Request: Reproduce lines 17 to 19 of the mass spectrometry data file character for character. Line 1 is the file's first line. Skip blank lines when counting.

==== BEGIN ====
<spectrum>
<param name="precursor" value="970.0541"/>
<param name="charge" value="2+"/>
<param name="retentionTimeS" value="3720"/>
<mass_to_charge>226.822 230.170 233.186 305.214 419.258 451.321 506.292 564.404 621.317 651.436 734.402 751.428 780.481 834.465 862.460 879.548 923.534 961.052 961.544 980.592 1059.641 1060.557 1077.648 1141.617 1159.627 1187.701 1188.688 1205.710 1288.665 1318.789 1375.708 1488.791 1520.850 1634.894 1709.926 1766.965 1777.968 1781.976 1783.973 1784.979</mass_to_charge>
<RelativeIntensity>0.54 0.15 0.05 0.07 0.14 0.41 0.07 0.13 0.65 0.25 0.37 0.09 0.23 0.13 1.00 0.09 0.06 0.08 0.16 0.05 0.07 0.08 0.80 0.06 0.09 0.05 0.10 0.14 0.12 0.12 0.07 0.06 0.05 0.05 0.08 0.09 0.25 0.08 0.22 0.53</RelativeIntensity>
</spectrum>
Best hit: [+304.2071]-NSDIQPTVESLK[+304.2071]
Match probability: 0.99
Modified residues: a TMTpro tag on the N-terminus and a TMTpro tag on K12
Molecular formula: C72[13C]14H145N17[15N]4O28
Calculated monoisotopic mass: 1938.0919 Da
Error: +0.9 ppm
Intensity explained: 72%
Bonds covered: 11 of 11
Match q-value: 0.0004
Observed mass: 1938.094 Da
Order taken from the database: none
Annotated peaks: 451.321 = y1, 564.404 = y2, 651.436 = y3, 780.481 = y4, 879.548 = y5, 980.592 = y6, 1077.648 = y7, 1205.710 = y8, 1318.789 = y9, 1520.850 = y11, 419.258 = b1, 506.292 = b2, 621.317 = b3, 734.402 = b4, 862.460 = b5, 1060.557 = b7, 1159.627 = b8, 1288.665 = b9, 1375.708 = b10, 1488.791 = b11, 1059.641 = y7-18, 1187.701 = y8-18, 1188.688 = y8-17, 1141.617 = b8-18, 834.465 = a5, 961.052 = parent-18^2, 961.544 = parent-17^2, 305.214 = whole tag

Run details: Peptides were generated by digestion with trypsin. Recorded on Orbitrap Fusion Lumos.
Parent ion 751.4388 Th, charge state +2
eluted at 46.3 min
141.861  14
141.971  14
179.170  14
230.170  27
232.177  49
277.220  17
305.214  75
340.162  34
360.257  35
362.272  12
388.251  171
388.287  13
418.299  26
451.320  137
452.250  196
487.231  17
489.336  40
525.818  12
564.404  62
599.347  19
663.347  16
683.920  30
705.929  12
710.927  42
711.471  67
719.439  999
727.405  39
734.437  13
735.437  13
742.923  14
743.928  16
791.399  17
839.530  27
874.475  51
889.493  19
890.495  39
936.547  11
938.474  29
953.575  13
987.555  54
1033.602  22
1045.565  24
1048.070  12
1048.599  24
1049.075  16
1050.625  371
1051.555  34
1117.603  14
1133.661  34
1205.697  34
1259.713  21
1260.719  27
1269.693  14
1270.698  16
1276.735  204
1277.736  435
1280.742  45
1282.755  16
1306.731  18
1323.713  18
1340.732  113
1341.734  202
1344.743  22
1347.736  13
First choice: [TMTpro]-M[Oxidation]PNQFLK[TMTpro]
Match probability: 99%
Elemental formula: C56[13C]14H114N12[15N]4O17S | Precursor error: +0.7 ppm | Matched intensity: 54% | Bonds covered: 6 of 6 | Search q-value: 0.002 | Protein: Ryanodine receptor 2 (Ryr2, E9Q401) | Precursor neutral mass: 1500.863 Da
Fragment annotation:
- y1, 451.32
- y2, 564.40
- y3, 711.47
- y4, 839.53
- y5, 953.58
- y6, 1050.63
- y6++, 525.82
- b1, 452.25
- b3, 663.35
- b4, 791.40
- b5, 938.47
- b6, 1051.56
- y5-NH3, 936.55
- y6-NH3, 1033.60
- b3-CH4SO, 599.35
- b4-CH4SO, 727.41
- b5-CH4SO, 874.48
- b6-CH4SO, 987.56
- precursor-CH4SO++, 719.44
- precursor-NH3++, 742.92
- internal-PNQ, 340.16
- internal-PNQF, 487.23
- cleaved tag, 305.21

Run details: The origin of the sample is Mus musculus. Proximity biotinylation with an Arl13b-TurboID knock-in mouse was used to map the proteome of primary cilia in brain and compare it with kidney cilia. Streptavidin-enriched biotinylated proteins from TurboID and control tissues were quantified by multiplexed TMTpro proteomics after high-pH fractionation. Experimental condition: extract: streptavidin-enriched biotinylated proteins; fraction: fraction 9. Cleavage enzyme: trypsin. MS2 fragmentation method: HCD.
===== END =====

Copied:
Observed mass: 1938.094 Da
Order taken from the database: none
Annotated peaks: 451.321 = y1, 564.404 = y2, 651.436 = y3, 780.481 = y4, 879.548 = y5, 980.592 = y6, 1077.648 = y7, 1205.710 = y8, 1318.789 = y9, 1520.850 = y11, 419.258 = b1, 506.292 = b2, 621.317 = b3, 734.402 = b4, 862.460 = b5, 1060.557 = b7, 1159.627 = b8, 1288.665 = b9, 1375.708 = b10, 1488.791 = b11, 1059.641 = y7-18, 1187.701 = y8-18, 1188.688 = y8-17, 1141.617 = b8-18, 834.465 = a5, 961.052 = parent-18^2, 961.544 = parent-17^2, 305.214 = whole tag